The application varies considerably with different pharma companies. Sanofi uses artificial intelligence for routine activities during research; AbbVie is building up algorithms to access and analyse research results and provide "Spotify for specialist literature"; and Boehringer sees in the integration of real-world patient data through wearables and smart phones the most sustainable effect of digitisation.
China ahead in pharma and chemical R&D
Research and development activities in the pharmaceutical and chemical sector are increasingly shifting to Asia, according to the German Chemical Industry Association (VCI), reported FAZ on Wednesday (p19).
China's share in internationally registered patents in chemistry and pharmacy has risen from less than 2% to almost 10% from 2015 to 2016, VCI said.
This rise is a consequence of tax incentives for R&D introduced by the Chinese government, said VCI, which calls for a similar measure in Germany.
The German government is expected to present a bill on tax incentives for medium-sized companies in September, VCI said.
German doctors fight for reimbursement of smoking cessation treatments
German anti-smoking association is joining forces with doctor Ulf Ratje to fight in court for the reimbursement of smoking cessation treatments, reported FAZ on Wednesday (p29).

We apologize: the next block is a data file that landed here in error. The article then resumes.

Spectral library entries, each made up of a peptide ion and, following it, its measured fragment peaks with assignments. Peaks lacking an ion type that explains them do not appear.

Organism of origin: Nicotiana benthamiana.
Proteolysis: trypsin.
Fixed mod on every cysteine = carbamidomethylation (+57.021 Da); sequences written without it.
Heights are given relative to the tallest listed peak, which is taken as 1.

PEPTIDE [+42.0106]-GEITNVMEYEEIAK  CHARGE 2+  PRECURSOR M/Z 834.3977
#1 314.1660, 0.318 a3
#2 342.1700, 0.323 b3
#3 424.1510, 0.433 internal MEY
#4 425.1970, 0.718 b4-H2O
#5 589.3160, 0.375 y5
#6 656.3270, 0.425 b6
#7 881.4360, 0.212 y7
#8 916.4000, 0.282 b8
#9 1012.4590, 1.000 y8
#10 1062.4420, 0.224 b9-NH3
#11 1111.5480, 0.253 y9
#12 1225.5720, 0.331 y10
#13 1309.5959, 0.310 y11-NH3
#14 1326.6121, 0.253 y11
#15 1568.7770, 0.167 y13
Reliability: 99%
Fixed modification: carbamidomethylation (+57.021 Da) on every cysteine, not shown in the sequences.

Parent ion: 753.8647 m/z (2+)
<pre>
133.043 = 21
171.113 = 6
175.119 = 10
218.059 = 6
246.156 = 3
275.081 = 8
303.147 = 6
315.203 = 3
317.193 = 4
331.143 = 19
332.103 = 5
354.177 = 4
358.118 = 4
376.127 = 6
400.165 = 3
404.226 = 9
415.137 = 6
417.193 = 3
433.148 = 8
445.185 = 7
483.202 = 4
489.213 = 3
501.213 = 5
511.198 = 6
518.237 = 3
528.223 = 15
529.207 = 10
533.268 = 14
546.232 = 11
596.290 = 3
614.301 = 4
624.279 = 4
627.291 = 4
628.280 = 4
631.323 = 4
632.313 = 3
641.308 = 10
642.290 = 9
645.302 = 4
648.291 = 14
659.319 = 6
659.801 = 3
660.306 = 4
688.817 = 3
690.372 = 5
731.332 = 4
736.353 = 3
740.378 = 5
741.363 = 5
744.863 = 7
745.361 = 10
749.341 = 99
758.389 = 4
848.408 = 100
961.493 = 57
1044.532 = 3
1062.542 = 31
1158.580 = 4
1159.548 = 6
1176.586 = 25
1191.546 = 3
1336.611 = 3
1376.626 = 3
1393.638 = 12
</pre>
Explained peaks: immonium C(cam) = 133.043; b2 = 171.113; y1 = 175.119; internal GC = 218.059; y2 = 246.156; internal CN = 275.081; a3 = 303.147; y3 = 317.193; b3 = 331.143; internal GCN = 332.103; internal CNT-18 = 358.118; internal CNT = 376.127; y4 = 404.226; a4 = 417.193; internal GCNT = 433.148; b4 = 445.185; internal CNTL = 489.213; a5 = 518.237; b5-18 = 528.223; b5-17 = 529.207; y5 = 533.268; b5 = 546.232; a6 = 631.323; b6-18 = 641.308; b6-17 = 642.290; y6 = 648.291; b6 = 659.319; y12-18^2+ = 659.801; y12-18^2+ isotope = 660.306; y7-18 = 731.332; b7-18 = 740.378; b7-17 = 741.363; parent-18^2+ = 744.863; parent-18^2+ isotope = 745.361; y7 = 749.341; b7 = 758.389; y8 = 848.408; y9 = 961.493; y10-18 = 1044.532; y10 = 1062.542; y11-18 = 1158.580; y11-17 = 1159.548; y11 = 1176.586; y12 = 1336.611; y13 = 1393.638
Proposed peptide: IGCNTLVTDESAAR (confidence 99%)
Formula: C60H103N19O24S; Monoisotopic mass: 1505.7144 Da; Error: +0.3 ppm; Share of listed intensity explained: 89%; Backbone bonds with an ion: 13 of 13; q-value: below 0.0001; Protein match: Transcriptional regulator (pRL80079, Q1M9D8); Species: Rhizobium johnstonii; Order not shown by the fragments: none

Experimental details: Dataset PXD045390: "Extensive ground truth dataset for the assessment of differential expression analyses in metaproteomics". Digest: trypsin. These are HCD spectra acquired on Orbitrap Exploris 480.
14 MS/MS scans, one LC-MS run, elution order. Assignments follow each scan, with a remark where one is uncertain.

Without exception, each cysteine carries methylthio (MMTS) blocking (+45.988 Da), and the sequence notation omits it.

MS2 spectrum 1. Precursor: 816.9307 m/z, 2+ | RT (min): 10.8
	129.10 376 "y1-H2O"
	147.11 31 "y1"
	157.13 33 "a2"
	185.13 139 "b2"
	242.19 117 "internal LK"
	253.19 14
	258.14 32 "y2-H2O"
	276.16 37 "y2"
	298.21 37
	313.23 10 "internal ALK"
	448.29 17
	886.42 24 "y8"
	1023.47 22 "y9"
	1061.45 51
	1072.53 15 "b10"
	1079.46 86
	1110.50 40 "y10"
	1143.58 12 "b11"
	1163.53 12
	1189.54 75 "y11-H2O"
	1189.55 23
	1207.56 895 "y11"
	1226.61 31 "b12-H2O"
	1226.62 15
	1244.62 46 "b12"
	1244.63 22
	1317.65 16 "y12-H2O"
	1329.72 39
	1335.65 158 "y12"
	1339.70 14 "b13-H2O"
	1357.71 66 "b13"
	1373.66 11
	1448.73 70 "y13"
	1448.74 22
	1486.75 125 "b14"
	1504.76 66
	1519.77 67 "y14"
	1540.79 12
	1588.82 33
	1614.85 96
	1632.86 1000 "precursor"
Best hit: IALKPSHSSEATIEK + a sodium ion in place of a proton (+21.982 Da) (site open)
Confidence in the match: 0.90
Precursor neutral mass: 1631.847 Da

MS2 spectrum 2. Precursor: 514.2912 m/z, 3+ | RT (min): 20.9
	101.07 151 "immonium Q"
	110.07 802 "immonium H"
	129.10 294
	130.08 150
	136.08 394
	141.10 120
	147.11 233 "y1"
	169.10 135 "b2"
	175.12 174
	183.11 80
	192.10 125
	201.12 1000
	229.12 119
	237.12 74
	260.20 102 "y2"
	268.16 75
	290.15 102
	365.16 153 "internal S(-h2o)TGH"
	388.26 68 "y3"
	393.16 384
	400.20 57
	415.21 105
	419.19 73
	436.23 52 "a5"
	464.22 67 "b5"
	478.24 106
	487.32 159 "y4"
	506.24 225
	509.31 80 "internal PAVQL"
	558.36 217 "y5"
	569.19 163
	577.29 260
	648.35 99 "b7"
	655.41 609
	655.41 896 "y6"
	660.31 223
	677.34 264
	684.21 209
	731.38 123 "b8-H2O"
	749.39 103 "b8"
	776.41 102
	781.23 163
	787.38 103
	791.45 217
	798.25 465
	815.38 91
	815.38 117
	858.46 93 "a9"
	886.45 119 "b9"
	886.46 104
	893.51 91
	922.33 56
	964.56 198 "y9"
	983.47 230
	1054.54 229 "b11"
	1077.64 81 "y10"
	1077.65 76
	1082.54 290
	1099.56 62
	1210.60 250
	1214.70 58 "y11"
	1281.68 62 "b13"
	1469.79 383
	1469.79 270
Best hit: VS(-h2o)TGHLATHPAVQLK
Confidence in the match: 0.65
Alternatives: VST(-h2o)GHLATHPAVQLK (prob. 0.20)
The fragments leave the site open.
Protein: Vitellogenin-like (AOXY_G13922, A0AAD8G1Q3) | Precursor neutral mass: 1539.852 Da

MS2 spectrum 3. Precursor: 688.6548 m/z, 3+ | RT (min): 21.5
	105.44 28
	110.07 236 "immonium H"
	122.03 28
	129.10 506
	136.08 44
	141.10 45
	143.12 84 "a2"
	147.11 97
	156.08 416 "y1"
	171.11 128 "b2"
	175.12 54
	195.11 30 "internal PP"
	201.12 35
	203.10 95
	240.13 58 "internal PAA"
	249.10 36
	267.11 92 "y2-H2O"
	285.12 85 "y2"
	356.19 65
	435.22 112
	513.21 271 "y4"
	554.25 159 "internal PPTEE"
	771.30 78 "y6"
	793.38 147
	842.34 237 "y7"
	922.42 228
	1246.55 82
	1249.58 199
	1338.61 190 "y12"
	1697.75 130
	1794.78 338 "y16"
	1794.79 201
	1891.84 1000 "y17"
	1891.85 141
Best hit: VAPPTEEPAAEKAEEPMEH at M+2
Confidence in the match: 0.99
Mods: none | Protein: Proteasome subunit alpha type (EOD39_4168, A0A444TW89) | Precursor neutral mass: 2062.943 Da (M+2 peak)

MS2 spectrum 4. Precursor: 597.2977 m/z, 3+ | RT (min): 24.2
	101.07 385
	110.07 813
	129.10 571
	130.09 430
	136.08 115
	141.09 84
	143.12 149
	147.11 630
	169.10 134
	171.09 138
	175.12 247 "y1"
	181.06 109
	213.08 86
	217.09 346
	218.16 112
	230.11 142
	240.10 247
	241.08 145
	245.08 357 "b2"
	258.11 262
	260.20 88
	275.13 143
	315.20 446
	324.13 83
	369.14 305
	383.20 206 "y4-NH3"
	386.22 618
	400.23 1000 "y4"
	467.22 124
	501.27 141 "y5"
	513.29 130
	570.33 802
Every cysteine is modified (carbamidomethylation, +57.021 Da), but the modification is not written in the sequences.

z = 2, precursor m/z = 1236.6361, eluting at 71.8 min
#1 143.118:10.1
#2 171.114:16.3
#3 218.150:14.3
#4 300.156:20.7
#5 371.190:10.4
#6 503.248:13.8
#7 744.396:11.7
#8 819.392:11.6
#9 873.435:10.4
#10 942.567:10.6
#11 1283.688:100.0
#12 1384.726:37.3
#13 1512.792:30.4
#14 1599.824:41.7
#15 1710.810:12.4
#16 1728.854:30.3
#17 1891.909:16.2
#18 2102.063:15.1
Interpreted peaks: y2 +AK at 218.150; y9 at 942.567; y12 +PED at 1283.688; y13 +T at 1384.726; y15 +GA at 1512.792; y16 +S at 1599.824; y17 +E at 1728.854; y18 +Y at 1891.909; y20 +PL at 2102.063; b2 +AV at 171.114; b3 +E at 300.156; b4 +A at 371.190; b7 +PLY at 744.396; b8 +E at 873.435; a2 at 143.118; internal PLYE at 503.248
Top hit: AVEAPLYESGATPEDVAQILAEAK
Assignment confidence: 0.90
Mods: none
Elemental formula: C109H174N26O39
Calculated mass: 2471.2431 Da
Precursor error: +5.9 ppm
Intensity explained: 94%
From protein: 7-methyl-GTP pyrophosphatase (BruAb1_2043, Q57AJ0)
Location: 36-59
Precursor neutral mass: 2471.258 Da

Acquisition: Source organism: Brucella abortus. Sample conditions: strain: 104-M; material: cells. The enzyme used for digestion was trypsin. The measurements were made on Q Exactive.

The Action Group for tobacco cessation (WAT) launched an action for "equal treatment" of tobacco addiction while Ratje and German Society for Nicotine and Tobacco Research support patients claiming reimbursement, the paper said.
After being defeated in local courts, activists want to go the federal social court.
Smoking cessation treatments, including patches, gums or tablets, are considered as life-style products and therefore are not covered by the statutory health insurance in Germany.
Evotec cooperates with Novo Nordisk on diabetes and obesity
Biotech Evotec and Novo Nordisk have signed an agreement to develop new drugs for treating diabetes and obesity, FAZ reported on Thursday (p21).
The two companies did not disclose financial details.
Brandenburg health minister blames lack of information in Lunapharm case
Brandenburg health minister Diana Golze blamed the head of health local authority for not forwarding her information on stolen cancer drugs sold by importer Lunapharm, FAZ reported on Thursday (p1 and 4).
The president of the regional health authority Detlev Mohr learned of the investigation against Lunapharm in the spring of 2017, but did not withdrawn its operating licence and did not inform her, Golze said.
The case became known in July after the German public accused regulatory authorities of failing to properly monitor wholesalers and to inform patients.
The inquiry, started in Brandenburg, has now extended to the Frankfurt area where two former business partners of Lunapharm are now accused of commercial fencing and violation of the Medicines Act.
Almost 50,000 deaths related to overdose of synthetic opioids
Almost 50,000 of 72,000 deaths due to drug overdoses in the U.S. in 2017 were because of synthetic opioids, SZ said on Monday (p 2).
Fentanyl alone caused 30,000 deaths, a 10% increase compared with 2016, according to the newest numbers provided by the U.S. centres for Disease Control (CDC).
Deaths have been reported even by the use of pain relief patches, CDC said.